Kashak's second argument is that the Union did not sufficiently prove majority support. See, e.g., Reply Brief of Appellants at 3-4. The Union argues that the evidence in the record was adequate to support the arbitrator's finding. See, e.g., Davis Indus., 232 N.L.R.B. 946, 952 (1977) (relying on union security clauses to find majority support). We need not address the merits of either of these issues. Suffice it to say that the arbitrator's decision in this case did not violate any public policy so "dominant" as to require reversal of his decision.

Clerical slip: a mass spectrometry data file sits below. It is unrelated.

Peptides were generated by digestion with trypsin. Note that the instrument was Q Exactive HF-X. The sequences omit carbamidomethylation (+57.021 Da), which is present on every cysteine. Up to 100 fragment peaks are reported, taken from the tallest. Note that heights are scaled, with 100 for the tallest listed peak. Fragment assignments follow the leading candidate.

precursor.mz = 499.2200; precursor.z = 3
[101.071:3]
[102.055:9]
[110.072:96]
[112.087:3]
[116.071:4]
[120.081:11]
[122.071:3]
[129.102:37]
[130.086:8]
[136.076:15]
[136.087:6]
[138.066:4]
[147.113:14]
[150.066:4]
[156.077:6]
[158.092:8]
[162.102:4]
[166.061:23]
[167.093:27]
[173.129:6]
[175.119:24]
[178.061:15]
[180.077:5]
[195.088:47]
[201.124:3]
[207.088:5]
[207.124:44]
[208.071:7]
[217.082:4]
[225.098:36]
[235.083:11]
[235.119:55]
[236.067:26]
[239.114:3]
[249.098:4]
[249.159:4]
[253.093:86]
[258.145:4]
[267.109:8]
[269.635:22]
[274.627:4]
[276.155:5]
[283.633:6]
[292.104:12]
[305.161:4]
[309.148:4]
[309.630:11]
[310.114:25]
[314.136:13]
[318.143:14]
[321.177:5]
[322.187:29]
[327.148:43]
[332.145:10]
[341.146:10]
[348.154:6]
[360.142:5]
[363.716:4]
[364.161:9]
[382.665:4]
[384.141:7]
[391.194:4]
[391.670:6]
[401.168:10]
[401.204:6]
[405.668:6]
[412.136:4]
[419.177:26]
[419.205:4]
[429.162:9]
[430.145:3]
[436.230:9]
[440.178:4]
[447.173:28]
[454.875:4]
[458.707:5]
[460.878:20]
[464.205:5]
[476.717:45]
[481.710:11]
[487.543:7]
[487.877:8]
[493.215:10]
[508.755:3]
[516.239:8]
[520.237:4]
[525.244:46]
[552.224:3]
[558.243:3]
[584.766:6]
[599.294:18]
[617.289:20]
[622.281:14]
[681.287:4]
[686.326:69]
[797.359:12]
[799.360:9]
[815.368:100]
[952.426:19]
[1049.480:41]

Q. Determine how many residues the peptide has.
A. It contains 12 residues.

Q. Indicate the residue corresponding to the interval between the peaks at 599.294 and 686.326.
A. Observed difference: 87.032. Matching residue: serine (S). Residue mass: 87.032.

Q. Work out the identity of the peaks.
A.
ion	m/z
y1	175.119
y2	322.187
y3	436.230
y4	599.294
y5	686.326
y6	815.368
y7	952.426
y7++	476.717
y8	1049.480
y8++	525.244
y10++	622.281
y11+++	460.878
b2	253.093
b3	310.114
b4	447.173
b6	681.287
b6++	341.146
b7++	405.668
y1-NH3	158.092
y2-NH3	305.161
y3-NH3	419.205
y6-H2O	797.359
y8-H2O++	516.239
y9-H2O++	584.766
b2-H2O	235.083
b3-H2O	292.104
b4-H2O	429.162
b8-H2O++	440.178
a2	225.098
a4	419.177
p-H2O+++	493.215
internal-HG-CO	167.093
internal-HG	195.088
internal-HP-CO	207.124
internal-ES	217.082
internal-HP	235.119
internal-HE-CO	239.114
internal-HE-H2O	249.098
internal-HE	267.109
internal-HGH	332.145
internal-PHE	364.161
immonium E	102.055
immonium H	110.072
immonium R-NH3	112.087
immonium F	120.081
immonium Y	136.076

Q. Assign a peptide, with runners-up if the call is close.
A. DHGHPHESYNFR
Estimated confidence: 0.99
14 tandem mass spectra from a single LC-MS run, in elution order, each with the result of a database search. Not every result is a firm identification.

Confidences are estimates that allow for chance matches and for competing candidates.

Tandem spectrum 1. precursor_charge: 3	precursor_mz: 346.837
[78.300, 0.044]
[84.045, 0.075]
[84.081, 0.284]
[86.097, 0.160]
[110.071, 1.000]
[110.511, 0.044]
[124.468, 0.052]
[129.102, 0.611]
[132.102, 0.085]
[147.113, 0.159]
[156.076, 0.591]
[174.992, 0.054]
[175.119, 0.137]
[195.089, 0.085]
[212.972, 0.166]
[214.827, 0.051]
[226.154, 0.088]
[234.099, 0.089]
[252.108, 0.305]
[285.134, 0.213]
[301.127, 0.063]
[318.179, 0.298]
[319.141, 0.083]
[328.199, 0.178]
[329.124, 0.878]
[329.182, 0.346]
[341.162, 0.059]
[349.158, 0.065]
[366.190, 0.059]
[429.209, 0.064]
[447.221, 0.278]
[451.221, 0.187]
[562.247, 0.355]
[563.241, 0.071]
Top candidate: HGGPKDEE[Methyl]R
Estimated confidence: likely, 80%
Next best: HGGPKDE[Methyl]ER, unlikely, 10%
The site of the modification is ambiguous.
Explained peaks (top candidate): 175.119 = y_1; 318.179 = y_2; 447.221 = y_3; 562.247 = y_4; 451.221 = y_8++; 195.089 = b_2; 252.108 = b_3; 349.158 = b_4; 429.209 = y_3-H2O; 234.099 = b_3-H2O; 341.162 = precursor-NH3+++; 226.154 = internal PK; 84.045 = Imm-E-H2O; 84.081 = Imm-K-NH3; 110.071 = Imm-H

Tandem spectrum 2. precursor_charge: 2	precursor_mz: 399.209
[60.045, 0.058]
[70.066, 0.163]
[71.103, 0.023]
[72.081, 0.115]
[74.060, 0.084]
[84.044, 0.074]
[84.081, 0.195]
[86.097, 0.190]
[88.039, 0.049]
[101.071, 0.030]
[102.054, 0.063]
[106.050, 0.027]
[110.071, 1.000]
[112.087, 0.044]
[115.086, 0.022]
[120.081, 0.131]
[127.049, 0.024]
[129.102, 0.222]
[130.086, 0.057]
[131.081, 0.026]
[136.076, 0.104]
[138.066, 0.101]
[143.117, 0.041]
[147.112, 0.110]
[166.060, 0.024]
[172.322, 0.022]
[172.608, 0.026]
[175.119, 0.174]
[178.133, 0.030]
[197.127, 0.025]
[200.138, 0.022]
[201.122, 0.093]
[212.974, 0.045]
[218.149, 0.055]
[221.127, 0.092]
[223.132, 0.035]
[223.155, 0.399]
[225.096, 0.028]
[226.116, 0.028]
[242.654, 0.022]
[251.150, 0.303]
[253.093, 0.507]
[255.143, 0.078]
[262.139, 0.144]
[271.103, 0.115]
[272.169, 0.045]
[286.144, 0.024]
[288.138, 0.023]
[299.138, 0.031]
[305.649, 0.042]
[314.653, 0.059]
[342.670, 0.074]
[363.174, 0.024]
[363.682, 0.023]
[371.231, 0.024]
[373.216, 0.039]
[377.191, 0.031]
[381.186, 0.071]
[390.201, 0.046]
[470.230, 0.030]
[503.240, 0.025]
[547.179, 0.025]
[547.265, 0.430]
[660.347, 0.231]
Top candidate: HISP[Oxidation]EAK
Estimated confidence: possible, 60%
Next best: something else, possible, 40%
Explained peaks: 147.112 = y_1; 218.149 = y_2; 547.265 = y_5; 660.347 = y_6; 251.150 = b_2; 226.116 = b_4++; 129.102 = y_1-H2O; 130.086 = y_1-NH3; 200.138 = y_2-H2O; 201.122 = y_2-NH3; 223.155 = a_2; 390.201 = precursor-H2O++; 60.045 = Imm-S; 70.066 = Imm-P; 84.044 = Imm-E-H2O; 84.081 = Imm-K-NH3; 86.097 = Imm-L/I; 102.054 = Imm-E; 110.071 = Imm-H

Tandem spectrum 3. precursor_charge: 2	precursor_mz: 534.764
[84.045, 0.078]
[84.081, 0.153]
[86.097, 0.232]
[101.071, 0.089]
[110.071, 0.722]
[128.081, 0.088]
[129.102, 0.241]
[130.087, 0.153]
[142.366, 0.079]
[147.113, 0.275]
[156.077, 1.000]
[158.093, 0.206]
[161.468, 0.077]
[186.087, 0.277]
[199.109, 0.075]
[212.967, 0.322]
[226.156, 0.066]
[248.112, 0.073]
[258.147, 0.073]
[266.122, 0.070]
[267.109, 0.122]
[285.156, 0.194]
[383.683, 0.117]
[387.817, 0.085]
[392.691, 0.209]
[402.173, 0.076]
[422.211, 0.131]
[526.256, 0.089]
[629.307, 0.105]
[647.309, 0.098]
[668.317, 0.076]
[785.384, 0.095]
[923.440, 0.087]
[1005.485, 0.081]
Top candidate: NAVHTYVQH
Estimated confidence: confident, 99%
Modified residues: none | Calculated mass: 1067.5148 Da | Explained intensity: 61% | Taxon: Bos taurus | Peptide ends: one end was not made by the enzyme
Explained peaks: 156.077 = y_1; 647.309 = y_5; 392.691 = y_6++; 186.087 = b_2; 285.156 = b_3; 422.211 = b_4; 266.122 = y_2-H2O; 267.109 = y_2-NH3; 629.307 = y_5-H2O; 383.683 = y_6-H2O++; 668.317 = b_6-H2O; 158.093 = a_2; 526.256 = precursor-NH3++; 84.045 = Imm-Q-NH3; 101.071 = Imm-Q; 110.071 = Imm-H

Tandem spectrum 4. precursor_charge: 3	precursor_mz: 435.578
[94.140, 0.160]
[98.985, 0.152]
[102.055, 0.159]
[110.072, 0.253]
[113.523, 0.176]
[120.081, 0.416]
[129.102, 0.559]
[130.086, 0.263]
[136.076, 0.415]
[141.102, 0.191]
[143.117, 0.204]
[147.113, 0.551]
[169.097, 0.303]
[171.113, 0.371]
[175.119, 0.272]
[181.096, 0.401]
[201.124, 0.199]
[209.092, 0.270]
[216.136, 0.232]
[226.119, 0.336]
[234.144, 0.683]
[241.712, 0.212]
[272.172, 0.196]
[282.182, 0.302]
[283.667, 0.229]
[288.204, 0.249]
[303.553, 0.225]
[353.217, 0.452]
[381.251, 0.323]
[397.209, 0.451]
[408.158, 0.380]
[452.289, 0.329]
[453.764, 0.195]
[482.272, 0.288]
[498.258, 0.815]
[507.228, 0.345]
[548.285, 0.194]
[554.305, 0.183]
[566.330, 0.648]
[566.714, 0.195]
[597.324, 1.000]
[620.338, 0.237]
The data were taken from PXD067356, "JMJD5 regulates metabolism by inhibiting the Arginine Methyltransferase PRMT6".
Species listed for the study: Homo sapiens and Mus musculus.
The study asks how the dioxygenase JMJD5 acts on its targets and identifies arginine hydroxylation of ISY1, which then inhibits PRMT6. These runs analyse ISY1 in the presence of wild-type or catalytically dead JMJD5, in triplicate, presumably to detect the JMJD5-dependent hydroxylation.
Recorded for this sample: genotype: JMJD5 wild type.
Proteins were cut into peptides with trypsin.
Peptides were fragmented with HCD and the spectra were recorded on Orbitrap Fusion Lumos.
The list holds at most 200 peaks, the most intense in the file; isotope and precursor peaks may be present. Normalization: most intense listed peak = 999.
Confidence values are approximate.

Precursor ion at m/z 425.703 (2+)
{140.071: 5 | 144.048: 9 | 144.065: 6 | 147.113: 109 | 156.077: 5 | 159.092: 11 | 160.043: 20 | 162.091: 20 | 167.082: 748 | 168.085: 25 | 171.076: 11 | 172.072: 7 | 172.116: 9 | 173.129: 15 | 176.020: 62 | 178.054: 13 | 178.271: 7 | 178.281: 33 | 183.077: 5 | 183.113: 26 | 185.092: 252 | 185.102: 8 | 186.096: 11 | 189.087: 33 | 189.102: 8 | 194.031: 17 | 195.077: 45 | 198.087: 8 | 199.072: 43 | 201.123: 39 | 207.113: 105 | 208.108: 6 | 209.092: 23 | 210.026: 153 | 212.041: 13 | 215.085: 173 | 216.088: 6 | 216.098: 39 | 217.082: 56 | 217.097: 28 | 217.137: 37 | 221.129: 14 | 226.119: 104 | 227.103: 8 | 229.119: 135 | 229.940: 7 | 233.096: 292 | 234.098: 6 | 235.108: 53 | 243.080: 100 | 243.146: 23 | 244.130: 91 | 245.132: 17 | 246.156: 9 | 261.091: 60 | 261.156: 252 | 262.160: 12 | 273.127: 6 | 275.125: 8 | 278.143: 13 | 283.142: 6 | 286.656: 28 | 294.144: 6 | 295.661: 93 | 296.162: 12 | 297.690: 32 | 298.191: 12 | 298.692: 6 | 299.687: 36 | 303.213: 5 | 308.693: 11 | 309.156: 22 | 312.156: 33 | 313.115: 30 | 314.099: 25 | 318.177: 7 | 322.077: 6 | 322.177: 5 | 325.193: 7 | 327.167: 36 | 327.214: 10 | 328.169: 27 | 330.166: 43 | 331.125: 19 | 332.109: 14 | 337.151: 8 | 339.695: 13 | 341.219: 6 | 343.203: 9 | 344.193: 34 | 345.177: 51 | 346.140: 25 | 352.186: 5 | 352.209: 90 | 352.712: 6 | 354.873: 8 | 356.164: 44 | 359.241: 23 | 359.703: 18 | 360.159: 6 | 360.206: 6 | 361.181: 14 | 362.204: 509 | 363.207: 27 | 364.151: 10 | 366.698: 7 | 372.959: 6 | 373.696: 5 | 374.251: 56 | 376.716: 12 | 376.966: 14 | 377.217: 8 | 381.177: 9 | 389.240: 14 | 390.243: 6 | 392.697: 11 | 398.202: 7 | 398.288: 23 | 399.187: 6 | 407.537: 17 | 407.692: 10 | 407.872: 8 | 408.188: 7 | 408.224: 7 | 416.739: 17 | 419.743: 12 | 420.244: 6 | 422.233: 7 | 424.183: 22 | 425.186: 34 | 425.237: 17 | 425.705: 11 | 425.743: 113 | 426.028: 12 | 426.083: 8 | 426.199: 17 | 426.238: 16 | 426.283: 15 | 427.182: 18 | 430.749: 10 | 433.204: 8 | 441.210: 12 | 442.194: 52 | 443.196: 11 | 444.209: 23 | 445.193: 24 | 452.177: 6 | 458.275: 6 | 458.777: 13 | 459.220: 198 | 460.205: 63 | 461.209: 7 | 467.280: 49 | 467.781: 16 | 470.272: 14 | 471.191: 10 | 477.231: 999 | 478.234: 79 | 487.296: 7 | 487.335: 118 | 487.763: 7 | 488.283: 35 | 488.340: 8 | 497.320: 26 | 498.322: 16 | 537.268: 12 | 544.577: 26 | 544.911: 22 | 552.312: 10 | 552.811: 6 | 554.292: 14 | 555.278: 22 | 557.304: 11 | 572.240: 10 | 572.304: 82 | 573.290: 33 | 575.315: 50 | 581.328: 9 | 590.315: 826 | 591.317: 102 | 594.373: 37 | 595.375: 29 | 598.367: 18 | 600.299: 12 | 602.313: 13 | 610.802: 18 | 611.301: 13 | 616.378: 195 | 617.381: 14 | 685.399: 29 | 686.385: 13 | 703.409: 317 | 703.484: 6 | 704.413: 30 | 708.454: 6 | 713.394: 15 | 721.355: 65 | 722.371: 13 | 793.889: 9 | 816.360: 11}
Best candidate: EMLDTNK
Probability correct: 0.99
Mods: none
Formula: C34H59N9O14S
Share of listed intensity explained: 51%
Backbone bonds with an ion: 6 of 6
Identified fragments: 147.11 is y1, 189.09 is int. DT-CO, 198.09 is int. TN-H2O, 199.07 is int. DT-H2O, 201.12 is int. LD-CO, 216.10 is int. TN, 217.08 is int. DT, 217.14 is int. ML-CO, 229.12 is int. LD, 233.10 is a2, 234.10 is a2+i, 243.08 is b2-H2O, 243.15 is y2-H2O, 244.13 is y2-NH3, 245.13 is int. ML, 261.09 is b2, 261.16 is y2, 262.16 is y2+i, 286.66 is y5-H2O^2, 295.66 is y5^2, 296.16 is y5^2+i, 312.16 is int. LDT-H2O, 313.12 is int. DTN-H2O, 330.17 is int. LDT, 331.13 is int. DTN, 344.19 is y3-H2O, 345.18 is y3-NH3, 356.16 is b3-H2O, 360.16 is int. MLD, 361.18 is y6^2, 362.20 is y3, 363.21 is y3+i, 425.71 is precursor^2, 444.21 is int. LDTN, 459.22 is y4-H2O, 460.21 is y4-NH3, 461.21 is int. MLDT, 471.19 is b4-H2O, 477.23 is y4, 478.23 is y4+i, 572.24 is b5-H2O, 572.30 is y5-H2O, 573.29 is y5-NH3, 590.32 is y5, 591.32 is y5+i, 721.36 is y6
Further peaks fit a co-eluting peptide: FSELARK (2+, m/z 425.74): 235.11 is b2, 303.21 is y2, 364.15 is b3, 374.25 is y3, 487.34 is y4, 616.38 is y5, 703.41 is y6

Kashak bases this claim on M.B. Zaninovich, Inc. v. Teamster Farmworkers Local Union 946, 86 Cal.App.3d 410, 150 Cal.Rptr. 233 (1978). In that case the submission agreement specifically asked for the amount of money owed by the employer; the award failed to specify any amount. The award involved here is entirely different. It specifically answers both of the issues in the submission agreement